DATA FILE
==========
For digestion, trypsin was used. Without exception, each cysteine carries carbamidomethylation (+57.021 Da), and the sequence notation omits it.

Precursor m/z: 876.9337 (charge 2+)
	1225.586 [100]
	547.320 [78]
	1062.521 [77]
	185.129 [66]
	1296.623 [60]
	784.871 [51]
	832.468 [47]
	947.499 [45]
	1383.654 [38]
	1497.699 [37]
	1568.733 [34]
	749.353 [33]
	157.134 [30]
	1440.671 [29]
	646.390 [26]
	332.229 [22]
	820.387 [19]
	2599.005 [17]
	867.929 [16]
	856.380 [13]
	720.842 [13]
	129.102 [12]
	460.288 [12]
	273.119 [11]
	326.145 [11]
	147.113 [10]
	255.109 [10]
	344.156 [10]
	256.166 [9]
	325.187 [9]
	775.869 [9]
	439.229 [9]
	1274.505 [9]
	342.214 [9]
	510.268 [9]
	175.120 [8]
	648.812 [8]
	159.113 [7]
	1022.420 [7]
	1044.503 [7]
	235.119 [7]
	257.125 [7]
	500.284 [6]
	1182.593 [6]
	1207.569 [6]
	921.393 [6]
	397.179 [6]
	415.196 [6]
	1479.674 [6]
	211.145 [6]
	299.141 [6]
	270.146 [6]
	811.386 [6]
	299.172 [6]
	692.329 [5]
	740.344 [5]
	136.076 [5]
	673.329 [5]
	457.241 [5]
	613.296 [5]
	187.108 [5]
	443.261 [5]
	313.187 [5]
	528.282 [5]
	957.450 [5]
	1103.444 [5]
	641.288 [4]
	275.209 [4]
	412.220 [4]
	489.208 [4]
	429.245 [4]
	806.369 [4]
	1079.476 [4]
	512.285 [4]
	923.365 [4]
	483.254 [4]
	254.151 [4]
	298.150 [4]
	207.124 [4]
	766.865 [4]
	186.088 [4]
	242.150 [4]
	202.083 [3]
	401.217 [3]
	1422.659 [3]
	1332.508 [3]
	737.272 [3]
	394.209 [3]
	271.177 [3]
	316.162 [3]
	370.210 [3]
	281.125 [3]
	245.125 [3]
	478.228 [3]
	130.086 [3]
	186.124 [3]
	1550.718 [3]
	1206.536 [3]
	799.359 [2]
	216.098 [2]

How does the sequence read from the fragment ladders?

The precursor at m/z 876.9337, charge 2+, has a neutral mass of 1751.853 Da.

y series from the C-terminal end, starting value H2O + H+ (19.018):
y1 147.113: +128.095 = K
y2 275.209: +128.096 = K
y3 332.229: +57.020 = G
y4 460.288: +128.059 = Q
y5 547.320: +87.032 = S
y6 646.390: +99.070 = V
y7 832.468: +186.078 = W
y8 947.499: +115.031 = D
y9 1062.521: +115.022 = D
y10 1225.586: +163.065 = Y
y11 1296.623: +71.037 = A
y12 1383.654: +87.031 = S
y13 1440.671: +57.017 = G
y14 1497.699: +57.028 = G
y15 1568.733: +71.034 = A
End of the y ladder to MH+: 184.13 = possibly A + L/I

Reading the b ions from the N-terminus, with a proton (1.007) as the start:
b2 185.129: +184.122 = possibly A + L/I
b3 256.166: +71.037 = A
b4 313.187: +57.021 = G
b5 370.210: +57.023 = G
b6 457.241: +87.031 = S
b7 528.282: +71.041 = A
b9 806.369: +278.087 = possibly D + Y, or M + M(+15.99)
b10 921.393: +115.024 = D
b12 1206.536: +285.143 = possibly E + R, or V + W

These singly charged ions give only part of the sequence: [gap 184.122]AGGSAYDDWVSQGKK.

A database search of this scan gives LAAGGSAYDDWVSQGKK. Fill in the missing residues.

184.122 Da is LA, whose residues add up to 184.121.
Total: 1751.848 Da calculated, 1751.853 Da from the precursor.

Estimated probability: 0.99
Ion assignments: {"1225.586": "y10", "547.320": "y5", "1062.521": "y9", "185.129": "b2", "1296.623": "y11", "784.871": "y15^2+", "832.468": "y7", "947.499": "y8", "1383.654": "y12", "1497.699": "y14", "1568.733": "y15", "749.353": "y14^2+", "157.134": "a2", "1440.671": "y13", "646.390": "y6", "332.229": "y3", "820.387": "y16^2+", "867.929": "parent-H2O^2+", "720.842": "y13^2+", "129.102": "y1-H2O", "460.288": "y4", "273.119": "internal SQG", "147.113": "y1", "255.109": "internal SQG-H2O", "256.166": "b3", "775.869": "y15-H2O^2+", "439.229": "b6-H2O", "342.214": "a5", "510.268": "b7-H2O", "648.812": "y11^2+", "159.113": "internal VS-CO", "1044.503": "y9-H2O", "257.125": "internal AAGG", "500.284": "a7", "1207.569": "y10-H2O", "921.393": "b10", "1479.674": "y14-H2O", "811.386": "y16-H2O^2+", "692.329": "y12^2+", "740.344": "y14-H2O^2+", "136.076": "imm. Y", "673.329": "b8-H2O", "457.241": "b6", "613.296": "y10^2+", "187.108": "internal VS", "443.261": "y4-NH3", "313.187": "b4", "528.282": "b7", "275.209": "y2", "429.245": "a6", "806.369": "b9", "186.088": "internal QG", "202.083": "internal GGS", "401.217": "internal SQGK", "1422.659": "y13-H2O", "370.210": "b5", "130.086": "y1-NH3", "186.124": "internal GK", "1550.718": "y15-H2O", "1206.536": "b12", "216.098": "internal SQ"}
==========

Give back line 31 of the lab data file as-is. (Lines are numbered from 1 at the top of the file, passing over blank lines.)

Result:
	256.166 [9]